After narrowing in the 1990s, the poverty gap between children in married-couple and single-mother families grew from 2000 to 2005, and then stabilized for a few years. From 2009 to 2011, the difference widened, but has since leveled off except for a slight narrowing in 2015 (Appendix 2).

Other estimates

State and local estimates

State-level child poverty estimates are available from the Census Bureau’s American Community Survey (ACS) at From 2005 onward, the ACS has yearly estimates of children living at multiple income-to-poverty ratios for areas with populations of 65,000 or more, and five-year-average estimates for areas with 20,000 or more.*

Additionally, state estimates for children in poverty (100 percent of the FPL), children in deep poverty (50 percent of the FPL), and other income-to-poverty ratios, as well as children in poverty by age group, are available from the KIDS COUNT Data Center at

International estimates

Child poverty estimates (defined as the percent of children living on less than 50 percent of median disposable income, adjusted for family size and composition) for 36 economically advanced countries are available at (see Figure 1b).

*Three-year estimates, covering 2003 through 2013, have since been discontinued. See American Community Survey: When to use 1-year, 3-year, or 5-year estimates. Retrieved from 

Data and appendices

Data source

Raw data source

The Current Population Survey’s Annual Social and Economic Supplement (ASEC, formerly called the March Supplement), a joint project of the U.S. Bureau of Labor Statistics and the U.S. Census Bureau.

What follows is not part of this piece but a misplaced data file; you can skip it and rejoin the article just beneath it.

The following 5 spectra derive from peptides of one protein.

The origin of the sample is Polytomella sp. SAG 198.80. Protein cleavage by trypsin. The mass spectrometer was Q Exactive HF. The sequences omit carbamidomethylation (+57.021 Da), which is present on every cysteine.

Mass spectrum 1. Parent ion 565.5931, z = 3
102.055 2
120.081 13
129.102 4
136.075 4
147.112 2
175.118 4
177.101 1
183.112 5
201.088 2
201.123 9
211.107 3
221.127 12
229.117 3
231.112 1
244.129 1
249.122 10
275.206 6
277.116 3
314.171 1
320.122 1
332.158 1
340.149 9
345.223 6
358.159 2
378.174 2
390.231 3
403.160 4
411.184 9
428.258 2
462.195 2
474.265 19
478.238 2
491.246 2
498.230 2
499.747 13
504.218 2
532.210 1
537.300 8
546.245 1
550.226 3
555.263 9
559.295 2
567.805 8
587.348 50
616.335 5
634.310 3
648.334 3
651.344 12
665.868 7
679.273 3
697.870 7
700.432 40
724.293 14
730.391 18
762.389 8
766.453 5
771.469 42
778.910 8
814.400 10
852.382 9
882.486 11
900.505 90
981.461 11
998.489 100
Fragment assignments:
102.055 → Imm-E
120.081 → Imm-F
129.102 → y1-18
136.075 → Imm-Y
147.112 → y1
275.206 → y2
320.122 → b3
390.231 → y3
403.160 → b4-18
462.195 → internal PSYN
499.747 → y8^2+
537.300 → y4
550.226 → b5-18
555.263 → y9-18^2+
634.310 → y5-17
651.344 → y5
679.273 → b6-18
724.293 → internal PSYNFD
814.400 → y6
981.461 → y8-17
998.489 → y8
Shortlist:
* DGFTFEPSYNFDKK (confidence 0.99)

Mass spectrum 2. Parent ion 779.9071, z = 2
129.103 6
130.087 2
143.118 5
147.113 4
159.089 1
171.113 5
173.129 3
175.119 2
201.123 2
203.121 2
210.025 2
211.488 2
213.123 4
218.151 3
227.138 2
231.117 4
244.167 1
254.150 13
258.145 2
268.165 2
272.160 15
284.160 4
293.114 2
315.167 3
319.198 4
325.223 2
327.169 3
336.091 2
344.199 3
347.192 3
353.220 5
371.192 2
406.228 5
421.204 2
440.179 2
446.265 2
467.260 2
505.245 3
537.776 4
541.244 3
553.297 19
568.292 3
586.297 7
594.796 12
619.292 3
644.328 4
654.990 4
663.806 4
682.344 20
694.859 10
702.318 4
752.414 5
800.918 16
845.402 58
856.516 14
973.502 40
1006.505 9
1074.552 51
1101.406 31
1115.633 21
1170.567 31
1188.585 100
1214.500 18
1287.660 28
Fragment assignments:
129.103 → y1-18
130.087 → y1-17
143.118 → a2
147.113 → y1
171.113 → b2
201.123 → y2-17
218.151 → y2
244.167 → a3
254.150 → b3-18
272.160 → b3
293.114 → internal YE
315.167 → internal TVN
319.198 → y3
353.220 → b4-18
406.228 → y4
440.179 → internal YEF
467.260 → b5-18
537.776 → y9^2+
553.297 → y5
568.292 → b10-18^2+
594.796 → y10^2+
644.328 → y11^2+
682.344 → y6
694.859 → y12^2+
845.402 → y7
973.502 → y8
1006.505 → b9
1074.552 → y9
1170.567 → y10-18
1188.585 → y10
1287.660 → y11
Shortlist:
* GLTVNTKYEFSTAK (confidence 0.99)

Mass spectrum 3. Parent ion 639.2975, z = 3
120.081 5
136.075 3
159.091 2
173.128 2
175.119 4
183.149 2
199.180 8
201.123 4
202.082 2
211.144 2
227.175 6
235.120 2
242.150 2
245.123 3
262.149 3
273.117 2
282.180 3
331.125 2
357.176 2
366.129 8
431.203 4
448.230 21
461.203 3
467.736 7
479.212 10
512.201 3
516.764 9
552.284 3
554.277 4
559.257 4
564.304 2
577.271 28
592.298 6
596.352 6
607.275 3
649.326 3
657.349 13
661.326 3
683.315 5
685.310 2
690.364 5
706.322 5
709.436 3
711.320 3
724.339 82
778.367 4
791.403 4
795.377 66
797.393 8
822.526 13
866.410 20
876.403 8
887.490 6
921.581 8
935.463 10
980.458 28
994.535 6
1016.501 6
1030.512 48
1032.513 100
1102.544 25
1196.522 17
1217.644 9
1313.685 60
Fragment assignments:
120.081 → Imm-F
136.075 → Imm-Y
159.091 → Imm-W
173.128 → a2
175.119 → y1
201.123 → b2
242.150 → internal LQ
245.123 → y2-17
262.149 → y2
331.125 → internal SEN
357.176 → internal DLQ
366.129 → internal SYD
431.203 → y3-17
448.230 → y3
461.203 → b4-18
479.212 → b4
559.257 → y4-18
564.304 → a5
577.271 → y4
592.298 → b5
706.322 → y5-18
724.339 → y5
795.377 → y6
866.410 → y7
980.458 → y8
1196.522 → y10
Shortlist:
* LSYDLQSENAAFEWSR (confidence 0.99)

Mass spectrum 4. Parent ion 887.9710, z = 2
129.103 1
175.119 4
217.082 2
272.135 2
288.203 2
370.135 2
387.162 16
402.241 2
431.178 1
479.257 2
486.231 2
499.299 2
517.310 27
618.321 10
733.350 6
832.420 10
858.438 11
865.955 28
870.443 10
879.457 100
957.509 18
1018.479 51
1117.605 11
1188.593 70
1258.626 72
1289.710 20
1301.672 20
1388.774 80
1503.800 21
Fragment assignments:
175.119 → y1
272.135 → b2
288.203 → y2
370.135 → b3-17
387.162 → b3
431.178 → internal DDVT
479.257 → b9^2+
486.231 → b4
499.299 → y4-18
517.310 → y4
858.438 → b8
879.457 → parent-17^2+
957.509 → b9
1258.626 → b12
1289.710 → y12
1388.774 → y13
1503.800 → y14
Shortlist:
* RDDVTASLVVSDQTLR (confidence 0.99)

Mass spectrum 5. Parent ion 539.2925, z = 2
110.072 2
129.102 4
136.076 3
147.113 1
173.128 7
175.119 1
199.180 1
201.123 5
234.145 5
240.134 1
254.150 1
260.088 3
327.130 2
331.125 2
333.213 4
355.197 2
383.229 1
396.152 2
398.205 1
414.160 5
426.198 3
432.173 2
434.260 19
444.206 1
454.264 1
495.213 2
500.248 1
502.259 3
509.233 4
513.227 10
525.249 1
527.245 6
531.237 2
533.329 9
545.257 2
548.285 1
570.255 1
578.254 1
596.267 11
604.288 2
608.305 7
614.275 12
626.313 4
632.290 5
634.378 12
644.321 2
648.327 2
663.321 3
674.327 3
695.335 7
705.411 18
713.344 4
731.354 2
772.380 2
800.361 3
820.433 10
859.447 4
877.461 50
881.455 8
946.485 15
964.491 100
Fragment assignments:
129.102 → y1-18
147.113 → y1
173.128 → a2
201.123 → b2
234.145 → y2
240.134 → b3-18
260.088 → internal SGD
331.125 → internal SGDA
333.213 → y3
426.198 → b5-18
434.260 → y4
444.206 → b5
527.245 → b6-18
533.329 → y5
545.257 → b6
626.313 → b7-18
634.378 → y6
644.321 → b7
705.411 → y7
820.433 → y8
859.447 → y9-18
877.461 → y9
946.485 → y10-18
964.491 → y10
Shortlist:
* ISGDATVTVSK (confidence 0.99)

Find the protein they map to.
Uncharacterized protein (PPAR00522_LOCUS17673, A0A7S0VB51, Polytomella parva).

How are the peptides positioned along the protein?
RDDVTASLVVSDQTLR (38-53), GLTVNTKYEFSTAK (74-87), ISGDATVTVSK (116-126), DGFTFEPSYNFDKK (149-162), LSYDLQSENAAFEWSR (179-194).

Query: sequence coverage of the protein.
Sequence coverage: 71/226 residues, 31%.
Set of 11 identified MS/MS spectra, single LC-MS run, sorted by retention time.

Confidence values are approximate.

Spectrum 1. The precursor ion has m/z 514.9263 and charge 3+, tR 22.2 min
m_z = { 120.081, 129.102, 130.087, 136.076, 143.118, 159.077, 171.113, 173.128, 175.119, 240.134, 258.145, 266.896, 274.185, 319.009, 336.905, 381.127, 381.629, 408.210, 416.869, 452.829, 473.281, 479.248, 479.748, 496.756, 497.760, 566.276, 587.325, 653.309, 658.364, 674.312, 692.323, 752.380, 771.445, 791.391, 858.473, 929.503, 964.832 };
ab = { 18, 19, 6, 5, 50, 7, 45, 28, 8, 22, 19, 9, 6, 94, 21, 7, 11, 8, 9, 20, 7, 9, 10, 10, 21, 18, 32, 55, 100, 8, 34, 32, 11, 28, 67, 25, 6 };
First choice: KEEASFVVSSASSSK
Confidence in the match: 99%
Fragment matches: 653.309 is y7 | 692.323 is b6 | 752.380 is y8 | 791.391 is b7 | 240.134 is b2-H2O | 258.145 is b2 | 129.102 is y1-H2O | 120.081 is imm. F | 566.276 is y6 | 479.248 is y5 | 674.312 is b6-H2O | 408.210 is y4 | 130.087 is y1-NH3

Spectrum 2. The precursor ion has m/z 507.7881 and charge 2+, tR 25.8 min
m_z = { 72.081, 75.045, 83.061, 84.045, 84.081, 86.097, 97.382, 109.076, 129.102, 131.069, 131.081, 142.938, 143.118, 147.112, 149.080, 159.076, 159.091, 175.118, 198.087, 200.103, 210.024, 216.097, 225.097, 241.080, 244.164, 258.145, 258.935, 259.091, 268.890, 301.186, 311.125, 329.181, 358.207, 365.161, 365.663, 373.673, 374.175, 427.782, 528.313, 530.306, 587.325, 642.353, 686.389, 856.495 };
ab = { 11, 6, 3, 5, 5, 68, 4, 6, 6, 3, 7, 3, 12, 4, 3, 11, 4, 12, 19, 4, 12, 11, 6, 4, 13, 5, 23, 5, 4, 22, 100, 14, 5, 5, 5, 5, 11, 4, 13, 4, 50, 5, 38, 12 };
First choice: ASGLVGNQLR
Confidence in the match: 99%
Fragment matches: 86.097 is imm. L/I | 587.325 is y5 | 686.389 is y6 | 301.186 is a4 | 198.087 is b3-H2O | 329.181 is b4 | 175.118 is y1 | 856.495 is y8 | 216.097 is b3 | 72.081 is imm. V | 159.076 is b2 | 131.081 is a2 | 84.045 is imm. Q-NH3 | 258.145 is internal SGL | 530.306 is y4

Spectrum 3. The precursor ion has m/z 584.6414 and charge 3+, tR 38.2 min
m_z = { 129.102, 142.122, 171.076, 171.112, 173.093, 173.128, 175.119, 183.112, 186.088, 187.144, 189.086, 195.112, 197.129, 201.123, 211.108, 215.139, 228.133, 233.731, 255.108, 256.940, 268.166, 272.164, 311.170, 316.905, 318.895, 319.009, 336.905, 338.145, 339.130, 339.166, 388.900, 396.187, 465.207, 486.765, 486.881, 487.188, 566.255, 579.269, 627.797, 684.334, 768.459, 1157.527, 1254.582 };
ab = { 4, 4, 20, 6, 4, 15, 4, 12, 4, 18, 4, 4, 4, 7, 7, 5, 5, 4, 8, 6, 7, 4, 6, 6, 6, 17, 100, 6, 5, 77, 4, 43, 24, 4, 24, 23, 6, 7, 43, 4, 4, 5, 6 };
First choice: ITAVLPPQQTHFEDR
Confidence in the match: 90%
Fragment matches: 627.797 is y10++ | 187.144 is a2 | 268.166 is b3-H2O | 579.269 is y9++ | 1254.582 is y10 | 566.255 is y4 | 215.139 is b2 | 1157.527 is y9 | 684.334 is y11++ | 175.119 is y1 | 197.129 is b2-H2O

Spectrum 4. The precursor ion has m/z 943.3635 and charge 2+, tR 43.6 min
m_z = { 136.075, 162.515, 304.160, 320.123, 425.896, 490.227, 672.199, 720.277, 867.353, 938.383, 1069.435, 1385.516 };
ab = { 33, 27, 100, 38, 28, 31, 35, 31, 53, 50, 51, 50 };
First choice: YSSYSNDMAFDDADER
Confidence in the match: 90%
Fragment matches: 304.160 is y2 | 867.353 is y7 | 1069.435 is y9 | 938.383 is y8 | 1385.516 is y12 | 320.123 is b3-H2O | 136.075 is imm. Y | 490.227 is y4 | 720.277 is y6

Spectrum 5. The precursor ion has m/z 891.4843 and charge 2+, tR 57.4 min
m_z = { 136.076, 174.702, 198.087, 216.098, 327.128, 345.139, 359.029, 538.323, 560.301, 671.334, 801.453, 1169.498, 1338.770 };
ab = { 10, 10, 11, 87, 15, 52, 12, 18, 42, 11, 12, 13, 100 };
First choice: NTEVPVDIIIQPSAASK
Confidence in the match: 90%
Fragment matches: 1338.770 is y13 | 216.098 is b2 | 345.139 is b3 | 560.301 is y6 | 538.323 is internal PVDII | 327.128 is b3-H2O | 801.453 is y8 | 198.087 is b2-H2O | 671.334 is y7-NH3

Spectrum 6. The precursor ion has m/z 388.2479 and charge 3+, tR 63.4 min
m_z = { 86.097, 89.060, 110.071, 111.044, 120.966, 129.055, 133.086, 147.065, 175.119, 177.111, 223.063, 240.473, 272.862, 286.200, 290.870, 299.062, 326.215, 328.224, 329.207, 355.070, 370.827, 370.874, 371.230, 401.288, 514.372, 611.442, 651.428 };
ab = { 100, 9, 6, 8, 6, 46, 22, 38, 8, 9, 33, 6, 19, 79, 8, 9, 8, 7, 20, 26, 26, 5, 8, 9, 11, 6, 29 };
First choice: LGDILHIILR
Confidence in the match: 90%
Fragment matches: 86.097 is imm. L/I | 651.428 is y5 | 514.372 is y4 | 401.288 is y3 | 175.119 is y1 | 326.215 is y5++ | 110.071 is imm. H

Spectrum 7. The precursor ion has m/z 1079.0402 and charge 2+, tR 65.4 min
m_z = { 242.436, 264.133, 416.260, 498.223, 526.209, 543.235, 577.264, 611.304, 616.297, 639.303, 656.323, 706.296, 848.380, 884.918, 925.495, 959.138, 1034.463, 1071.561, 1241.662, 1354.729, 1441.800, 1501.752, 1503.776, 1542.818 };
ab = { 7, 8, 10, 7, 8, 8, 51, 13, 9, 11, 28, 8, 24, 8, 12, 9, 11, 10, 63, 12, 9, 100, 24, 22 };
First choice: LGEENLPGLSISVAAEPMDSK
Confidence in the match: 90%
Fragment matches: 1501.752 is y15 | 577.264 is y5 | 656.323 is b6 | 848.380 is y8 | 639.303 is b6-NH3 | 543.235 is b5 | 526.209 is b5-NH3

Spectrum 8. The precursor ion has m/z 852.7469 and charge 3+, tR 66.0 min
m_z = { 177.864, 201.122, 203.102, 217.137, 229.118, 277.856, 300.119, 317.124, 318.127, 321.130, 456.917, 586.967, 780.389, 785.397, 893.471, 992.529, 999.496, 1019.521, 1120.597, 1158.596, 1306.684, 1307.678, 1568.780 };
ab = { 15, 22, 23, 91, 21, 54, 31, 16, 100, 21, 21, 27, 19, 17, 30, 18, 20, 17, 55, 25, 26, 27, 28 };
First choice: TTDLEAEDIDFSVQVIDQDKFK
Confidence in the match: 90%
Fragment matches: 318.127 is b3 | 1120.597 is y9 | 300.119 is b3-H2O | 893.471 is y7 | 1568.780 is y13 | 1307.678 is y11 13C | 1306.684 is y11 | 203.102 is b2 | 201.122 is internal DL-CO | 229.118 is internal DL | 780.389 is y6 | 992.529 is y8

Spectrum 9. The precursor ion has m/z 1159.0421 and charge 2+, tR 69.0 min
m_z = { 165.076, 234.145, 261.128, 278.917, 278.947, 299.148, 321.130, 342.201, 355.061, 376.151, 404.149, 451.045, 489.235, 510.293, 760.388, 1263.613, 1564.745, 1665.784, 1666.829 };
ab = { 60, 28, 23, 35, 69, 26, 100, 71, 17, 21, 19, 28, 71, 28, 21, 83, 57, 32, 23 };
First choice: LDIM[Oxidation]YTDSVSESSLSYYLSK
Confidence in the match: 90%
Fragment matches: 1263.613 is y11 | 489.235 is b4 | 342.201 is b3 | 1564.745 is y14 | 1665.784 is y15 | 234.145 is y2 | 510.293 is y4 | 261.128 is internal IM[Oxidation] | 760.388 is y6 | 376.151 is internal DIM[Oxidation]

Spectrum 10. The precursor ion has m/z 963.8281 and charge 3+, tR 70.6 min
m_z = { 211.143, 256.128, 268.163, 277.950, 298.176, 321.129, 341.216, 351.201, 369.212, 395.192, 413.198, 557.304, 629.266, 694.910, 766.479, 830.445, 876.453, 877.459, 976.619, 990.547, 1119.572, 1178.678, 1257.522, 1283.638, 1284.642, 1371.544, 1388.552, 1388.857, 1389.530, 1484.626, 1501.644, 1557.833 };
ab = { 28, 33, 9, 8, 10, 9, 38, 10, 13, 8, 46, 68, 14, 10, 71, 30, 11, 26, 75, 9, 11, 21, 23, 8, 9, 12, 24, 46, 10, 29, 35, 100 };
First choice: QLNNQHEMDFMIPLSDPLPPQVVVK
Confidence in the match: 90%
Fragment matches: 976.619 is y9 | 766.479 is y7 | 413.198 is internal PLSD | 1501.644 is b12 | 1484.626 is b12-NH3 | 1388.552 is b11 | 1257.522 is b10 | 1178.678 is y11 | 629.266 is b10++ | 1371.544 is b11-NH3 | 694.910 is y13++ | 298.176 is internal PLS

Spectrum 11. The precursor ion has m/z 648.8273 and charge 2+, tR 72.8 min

Appendix 1

Appendix 2



Families are considered to be living in poverty if their pre-tax income (not including in-kind benefits such as SNAP benefits [food stamps] or the Earned Income Tax Credit) is less than the federal poverty level (FPL), an income threshold that varies by family size and composition. The thresholds are updated annually to reflect inflation as measured by the Consumer Price Index (CPI). In 2017 the poverty threshold for a family of four with two related children under age 18 was $25,094, while the threshold for a family of three with two related children was $19,515. The thresholds are determined by estimating the cost of a minimally adequate diet for a family of a given configuration and size, multiplied by three.

Poverty thresholds for 1959 and beyond for various family configurations are available at (Table 1).

Because the survey asks about income in the previous year, data for each year were collected in March of the following year. For instance, data on 2017 poverty were collected in March 2018.

In 2014, questions related to income were changed slightly, and this reduced comparability with previous data. More detail on this change is available at


[1] DeNavas-Walt, C. & Proctor, B. D. (2014). Income and poverty in the United States: 2013. Current Population Reports, Series P60-249. Retrieved from

[2] For discussion of the limitations of the federal poverty measure, see Blank, R. M. & Greenberg, M. H. (2008). Improving the measurement of poverty (Discussion Paper 2008-17). Washington, DC: The Brookings Institution. Retrieved from

[3] Fox, L. (2018). The Supplemental Poverty Measure: 2017. Current Population Reports, Series P60-265, Table A-6. Retrieved from

[4] Hispanics may be any race. Estimates for whites in this report do not include Hispanics.

Suggested Citation

Child Trends Databank. (2019). Children in poverty. Available at: